“Philosophers disagree about their big issues much more than mathematicians, than physicists, than other scientists do,” Chalmers says, gesturing with a glass of water a little too near his keyboard. “If you asked physicists a hundred years ago what are the big questions, I predict that right now there’d be quite a lot of agreement on the big questions of physics from 100 years ago. There would be convergence over time. In mathematics David Hilbert proposed twenty-three big questions in 1900, and now just over a century later more than half of them are solved, and half of the rest are well on their way.
“If on the other hand you look at Bertrand Russell’s Problems of Philosophy, published in 1912, and ask, what’s the status of those problems now, they’re mostly wide open. There hasn’t been a whole lot of convergence towards agreement on the big questions of philosophy.”
A standard move made by philosophy’s apologists in response to questions about progress goes like this: whenever philosophy starts solving problems, that branch of philosophy hives off and becomes a new discipline in its own right. Natural philosophers with an interest in physics became physicists, and the same sort of thing happened with mathematics, psychology, economics, maybe with logic. Philosophy has made lots of progress, it just doesn’t get credit for it because the new disciplines that philosophy spawns go their own way, ungratefully leaving philosophy with all the insoluble stuff. Why shouldn’t disciplinary speciation count as a kind of progress?
“I think it is a kind of progress. There was a field, once upon a time, called ‘philosophy’ which is quite different from what we now call ‘philosophy’, on whose questions quite a lot of progress has been made. The flip side of that is that if you look at what philosophy is now, what we’re left with isn’t dross, but we now have questions on which there’s been very little progress. The questions we now regard as philosophical are the ones on which progress is particularly difficult. Maybe the hiving off is a kind of explanation of where we are now, but it does raise the further question, what is it about these questions, the ones we now consider philosophical, what is it about them? Why is it so hard to make progress on them?”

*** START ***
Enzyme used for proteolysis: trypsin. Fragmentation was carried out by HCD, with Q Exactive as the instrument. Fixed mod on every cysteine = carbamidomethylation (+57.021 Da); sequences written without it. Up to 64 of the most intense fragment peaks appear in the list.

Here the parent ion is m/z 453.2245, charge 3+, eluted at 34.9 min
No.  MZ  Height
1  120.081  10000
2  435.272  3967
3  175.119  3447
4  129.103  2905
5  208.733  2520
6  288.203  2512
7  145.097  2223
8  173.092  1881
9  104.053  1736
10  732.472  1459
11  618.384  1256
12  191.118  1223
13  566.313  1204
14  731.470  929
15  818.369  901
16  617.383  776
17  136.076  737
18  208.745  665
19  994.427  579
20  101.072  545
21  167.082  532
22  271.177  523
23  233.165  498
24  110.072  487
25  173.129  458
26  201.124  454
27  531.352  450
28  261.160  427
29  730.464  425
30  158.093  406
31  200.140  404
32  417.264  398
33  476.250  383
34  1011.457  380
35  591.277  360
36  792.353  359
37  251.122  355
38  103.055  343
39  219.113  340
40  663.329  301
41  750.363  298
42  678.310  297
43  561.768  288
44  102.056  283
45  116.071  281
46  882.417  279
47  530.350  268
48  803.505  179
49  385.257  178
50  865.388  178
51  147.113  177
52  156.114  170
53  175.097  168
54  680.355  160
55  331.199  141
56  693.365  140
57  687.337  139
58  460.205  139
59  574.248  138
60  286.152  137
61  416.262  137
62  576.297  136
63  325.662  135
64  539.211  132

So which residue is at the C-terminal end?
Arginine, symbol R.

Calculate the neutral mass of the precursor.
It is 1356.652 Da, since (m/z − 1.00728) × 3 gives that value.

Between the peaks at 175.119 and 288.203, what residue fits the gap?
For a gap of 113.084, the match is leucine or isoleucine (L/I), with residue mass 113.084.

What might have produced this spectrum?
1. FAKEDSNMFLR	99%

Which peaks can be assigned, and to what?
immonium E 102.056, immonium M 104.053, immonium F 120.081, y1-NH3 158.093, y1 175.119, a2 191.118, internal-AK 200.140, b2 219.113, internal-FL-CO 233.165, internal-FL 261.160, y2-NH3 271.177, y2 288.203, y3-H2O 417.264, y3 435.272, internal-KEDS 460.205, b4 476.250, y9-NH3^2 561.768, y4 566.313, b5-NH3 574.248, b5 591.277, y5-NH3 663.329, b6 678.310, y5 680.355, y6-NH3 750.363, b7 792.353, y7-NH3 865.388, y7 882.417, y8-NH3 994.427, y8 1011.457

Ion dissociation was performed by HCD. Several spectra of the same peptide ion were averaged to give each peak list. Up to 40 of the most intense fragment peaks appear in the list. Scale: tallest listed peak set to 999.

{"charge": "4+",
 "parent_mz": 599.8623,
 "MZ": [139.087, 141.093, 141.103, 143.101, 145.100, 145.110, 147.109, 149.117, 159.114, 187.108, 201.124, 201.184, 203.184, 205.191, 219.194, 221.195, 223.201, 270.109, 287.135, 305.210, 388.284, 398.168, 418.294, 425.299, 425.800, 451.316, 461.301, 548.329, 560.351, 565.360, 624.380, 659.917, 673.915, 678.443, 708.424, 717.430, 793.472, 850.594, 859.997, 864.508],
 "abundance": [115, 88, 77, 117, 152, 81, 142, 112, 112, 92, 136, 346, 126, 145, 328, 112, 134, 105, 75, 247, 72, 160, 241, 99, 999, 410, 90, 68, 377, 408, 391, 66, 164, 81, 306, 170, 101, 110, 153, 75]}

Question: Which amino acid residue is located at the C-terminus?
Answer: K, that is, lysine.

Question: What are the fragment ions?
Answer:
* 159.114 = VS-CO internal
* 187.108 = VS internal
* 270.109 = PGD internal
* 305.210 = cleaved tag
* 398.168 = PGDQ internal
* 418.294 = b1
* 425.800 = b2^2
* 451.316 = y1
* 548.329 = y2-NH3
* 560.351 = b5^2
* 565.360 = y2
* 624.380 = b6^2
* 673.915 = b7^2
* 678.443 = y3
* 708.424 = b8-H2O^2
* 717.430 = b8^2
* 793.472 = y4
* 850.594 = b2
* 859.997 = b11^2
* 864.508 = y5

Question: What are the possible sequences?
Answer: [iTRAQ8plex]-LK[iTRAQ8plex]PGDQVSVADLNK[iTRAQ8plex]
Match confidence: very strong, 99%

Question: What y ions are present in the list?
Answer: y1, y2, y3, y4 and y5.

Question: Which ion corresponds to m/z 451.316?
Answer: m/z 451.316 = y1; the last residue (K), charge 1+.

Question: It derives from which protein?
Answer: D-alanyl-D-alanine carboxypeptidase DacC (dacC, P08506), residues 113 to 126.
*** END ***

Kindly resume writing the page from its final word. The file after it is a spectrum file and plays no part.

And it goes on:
But is convergence to the truth the right measure of progress? Philosophers have had other ideas. I’m thinking of Peter Hacker, who argues that philosophy tries to make a contribution to understanding, not to the store of human knowledge. It’s a conceptual exercise, and through it we try to understand how our concepts and our commitments hang together. That view of philosophy would save the phenomena, would give us a way to understand why there’s no convergence on the truth – but we’d still be able to say there’s progress in philosophy, progress of a different sort. Each generation has its own mess to sort out, has to figure things out for itself. Doesn’t philosophy progress by deepening our understanding of the world we find ourselves in, even if we don’t as a group converge on the truth?
“Hacker has a point. The word ‘philosophy’ means love of wisdom, and it would be hard to say that wisdom isn’t one goal of philosophy. I’m a pluralist about what counts as progress in philosophy. I think we’re after many things – understanding is certainly one of those things. I don’t want to say that truth is the be all and end all, but truth is one thing we’re after. A lot of philosophers get into philosophy to try and find out the truth, to try and find some answers. Why are we here? What is the nature of the mind? What is the fundamental nature of reality? Why is there something rather than nothing? We have questions. You come into philosophy wanting answers.
“Analytic philosophers typically function by putting forward theses as true and trying to argue for them. It looks like a method which is very much directed at trying to attain truth. There’s sometimes the view that we shouldn’t care so much about truth, we should care about understanding. I tend to think of that as a reaction to the fact that in philosophy truth is rather hard to find. There’s a kind of lowering of your sights – if we can’t get truth at least we’ll get something else: understanding, insight, exploration. There are these other values. I just want to insist that truth is a value we care about quite deeply, and with respect to progress on the truth we’re not doing quite as well as we’d like.”